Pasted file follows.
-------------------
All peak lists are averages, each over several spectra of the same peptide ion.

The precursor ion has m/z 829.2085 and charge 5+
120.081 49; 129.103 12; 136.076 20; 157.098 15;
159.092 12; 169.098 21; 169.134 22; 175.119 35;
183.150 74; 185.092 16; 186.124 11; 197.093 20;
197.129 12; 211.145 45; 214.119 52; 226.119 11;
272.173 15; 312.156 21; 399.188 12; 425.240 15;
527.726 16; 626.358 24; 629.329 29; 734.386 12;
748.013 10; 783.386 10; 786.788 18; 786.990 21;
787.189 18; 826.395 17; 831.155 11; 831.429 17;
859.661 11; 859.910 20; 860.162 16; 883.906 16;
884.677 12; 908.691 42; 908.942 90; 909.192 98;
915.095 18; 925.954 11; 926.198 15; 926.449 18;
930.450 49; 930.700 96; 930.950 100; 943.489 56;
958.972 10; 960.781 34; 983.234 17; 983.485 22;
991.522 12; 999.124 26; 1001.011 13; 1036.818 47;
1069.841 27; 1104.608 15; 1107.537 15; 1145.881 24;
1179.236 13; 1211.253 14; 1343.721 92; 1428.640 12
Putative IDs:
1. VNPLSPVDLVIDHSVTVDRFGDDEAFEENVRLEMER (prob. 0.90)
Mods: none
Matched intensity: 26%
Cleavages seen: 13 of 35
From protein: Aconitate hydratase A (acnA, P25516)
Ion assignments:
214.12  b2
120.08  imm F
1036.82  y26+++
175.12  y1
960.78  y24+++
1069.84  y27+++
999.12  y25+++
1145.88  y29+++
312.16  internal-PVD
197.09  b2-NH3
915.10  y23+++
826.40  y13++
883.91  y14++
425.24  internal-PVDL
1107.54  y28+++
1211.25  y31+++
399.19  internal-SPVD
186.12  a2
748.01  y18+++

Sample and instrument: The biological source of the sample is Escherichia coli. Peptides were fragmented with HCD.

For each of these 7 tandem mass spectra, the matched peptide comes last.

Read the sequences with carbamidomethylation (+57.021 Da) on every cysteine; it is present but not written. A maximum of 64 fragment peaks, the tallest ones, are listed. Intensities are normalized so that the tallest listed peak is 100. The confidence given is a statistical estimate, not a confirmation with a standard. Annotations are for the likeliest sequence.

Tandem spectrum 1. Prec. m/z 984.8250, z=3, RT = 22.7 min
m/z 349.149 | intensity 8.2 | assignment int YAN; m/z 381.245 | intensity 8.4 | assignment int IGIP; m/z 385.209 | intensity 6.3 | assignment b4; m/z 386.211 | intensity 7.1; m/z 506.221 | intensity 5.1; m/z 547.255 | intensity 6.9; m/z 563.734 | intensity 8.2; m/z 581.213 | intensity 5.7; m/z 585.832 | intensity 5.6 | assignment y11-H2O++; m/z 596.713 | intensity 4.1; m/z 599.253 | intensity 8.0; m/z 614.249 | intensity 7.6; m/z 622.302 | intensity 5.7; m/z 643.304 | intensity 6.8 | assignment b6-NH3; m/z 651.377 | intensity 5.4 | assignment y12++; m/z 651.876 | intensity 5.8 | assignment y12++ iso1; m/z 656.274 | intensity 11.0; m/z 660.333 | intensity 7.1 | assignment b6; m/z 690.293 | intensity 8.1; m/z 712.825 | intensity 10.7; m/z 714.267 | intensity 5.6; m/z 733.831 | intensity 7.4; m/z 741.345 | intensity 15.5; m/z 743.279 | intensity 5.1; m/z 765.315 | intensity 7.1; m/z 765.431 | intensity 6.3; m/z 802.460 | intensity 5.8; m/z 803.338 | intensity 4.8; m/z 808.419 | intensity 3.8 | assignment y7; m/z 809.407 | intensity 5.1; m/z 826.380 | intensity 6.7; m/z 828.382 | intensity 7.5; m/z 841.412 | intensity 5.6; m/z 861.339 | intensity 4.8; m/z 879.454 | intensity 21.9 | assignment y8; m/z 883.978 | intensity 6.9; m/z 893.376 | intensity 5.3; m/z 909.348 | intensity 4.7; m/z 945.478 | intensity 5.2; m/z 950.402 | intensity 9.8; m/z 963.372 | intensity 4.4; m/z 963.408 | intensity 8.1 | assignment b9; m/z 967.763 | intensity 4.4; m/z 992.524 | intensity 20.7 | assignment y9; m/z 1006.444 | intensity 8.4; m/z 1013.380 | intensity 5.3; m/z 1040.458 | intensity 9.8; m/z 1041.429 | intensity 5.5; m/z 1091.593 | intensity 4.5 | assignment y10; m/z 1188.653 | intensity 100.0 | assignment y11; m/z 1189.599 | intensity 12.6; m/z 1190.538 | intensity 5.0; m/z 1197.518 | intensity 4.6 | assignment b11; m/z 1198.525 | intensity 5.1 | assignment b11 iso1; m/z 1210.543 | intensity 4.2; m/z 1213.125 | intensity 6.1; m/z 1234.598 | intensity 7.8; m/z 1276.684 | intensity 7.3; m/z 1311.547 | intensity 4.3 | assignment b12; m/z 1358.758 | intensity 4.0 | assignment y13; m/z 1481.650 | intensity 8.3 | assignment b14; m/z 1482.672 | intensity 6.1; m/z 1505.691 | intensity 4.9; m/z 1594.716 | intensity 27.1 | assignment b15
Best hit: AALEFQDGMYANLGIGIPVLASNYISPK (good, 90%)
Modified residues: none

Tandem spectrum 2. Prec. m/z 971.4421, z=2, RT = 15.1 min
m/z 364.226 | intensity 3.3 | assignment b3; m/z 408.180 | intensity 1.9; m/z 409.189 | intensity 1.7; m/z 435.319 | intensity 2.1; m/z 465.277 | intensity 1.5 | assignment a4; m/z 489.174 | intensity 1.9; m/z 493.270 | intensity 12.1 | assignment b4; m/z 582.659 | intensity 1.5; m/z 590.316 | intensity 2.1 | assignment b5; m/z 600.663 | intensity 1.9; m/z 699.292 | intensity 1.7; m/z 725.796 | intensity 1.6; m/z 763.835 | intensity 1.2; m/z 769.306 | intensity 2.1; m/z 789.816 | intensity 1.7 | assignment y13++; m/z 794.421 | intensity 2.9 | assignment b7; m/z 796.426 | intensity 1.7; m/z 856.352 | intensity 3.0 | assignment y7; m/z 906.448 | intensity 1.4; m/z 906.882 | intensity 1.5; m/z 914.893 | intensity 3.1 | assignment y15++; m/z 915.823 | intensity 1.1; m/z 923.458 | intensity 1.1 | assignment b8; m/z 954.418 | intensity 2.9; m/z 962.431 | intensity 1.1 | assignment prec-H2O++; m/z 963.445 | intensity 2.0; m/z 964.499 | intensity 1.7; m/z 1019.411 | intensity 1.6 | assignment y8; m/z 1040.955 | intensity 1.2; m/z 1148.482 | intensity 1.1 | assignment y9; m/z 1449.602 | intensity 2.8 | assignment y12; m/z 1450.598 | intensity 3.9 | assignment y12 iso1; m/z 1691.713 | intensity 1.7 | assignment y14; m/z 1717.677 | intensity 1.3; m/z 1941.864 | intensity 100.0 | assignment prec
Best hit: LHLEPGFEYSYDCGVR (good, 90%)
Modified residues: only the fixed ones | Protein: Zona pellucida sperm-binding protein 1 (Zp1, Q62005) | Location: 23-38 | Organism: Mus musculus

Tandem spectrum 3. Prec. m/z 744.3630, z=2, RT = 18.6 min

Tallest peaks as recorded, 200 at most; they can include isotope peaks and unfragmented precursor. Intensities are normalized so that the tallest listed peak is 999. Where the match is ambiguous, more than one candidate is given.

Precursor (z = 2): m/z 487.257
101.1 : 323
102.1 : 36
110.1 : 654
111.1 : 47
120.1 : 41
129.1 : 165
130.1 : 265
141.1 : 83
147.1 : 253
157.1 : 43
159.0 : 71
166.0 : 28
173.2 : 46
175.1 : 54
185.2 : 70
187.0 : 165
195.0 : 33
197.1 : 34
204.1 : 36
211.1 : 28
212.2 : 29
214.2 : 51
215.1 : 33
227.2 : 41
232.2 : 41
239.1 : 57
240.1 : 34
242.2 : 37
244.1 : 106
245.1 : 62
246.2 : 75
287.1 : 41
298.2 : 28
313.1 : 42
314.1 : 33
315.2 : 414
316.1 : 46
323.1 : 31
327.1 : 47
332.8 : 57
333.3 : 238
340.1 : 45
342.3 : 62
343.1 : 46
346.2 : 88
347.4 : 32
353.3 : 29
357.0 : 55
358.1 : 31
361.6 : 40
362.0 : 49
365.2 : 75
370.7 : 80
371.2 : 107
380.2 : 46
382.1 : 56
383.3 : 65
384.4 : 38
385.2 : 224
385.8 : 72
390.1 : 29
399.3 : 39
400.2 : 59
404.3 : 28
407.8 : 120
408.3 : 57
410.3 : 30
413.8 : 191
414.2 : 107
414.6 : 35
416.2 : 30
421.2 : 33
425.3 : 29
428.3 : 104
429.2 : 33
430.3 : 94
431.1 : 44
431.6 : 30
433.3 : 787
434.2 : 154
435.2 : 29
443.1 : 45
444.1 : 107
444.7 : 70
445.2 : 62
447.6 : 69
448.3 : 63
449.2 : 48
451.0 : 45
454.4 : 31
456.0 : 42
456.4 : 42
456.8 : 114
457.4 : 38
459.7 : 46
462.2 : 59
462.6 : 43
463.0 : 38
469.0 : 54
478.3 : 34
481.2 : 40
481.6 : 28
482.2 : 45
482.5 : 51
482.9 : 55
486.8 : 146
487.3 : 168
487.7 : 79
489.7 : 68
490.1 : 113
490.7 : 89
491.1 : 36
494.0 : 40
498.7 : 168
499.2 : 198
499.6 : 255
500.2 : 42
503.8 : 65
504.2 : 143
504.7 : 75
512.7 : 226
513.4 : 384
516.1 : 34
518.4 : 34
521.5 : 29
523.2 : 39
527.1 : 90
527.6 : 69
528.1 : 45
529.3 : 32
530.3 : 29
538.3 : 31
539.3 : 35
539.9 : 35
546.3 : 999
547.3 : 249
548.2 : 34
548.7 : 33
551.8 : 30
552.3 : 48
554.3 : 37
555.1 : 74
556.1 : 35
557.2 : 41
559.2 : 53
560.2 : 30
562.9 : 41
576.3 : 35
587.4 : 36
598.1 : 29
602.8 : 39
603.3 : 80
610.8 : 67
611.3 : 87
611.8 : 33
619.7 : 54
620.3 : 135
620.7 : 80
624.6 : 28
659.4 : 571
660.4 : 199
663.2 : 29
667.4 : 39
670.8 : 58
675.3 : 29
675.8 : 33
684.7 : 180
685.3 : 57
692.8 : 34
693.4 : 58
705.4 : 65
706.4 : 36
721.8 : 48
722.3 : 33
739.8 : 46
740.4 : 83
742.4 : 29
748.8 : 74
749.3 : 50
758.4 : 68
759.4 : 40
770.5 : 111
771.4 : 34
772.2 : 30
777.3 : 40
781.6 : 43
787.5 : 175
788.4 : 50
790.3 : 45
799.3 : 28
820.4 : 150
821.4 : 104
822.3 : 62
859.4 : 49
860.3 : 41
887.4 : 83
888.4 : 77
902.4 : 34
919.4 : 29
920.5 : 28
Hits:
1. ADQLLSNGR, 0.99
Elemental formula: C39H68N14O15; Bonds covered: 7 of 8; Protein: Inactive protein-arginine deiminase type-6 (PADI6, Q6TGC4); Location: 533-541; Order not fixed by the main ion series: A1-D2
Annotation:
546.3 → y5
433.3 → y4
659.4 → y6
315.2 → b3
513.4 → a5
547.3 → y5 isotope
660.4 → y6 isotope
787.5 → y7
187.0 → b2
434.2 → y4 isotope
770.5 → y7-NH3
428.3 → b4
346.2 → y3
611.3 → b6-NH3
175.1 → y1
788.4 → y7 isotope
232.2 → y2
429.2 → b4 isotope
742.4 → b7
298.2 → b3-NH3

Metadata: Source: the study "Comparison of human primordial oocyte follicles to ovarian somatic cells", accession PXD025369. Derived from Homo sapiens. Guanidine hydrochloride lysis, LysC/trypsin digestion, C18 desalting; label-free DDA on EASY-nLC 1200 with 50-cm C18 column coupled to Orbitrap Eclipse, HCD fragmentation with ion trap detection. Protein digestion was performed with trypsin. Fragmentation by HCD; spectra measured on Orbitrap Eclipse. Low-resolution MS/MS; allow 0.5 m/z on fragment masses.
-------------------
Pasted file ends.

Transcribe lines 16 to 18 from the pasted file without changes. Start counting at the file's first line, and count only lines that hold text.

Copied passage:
991.522 12; 999.124 26; 1001.011 13; 1036.818 47;
1069.841 27; 1104.608 15; 1107.537 15; 1145.881 24;
1179.236 13; 1211.253 14; 1343.721 92; 1428.640 12